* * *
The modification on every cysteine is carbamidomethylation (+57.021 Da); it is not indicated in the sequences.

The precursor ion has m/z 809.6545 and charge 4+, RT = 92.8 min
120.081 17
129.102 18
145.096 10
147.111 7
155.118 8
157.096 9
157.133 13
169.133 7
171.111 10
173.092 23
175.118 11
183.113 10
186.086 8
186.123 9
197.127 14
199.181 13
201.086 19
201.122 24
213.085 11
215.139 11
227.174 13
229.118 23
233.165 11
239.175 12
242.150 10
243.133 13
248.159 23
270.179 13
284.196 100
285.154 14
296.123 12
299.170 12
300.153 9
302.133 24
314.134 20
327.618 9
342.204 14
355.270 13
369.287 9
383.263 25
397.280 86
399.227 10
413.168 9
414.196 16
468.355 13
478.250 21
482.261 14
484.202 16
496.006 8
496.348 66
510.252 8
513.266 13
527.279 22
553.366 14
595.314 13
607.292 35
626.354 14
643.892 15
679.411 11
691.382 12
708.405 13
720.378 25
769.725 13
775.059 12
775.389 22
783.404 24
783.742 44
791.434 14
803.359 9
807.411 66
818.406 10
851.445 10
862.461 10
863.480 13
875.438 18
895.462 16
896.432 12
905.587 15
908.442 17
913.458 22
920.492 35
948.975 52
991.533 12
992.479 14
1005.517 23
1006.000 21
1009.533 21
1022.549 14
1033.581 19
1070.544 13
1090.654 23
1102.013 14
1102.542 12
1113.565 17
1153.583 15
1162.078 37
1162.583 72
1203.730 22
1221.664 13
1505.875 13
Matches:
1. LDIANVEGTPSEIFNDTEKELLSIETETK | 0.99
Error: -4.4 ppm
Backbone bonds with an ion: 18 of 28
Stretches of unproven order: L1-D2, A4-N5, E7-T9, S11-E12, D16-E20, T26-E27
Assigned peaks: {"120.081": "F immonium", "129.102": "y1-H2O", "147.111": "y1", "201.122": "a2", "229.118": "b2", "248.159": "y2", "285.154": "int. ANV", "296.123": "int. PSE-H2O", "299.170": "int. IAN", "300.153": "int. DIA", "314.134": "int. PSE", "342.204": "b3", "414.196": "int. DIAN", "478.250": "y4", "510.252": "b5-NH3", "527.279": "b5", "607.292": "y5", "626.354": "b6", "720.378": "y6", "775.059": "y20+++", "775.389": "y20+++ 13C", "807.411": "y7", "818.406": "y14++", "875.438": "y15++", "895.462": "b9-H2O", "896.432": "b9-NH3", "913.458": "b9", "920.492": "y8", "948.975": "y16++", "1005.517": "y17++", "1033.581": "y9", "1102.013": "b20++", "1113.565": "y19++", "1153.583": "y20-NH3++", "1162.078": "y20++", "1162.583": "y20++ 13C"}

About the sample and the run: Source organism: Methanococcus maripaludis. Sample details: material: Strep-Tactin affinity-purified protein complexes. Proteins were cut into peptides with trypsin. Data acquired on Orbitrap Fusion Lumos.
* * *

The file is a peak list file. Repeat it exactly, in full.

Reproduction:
The modification on every cysteine is carbamidomethylation (+57.021 Da); it is not indicated in the sequences.

The precursor ion has m/z 809.6545 and charge 4+, RT = 92.8 min
120.081 17
129.102 18
145.096 10
147.111 7
155.118 8
157.096 9
157.133 13
169.133 7
171.111 10
173.092 23
175.118 11
183.113 10
186.086 8
186.123 9
197.127 14
199.181 13
201.086 19
201.122 24
213.085 11
215.139 11
227.174 13
229.118 23
233.165 11
239.175 12
242.150 10
243.133 13
248.159 23
270.179 13
284.196 100
285.154 14
296.123 12
299.170 12
300.153 9
302.133 24
314.134 20
327.618 9
342.204 14
355.270 13
369.287 9
383.263 25
397.280 86
399.227 10
413.168 9
414.196 16
468.355 13
478.250 21
482.261 14
484.202 16
496.006 8
496.348 66
510.252 8
513.266 13
527.279 22
553.366 14
595.314 13
607.292 35
626.354 14
643.892 15
679.411 11
691.382 12
708.405 13
720.378 25
769.725 13
775.059 12
775.389 22
783.404 24
783.742 44
791.434 14
803.359 9
807.411 66
818.406 10
851.445 10
862.461 10
863.480 13
875.438 18
895.462 16
896.432 12
905.587 15
908.442 17
913.458 22
920.492 35
948.975 52
991.533 12
992.479 14
1005.517 23
1006.000 21
1009.533 21
1022.549 14
1033.581 19
1070.544 13
1090.654 23
1102.013 14
1102.542 12
1113.565 17
1153.583 15
1162.078 37
1162.583 72
1203.730 22
1221.664 13
1505.875 13
Matches:
1. LDIANVEGTPSEIFNDTEKELLSIETETK | 0.99
Error: -4.4 ppm
Backbone bonds with an ion: 18 of 28
Stretches of unproven order: L1-D2, A4-N5, E7-T9, S11-E12, D16-E20, T26-E27
Assigned peaks: {"120.081": "F immonium", "129.102": "y1-H2O", "147.111": "y1", "201.122": "a2", "229.118": "b2", "248.159": "y2", "285.154": "int. ANV", "296.123": "int. PSE-H2O", "299.170": "int. IAN", "300.153": "int. DIA", "314.134": "int. PSE", "342.204": "b3", "414.196": "int. DIAN", "478.250": "y4", "510.252": "b5-NH3", "527.279": "b5", "607.292": "y5", "626.354": "b6", "720.378": "y6", "775.059": "y20+++", "775.389": "y20+++ 13C", "807.411": "y7", "818.406": "y14++", "875.438": "y15++", "895.462": "b9-H2O", "896.432": "b9-NH3", "913.458": "b9", "920.492": "y8", "948.975": "y16++", "1005.517": "y17++", "1033.581": "y9", "1102.013": "b20++", "1113.565": "y19++", "1153.583": "y20-NH3++", "1162.078": "y20++", "1162.583": "y20++ 13C"}

About the sample and the run: Source organism: Methanococcus maripaludis. Sample details: material: Strep-Tactin affinity-purified protein complexes. Proteins were cut into peptides with trypsin. Data acquired on Orbitrap Fusion Lumos.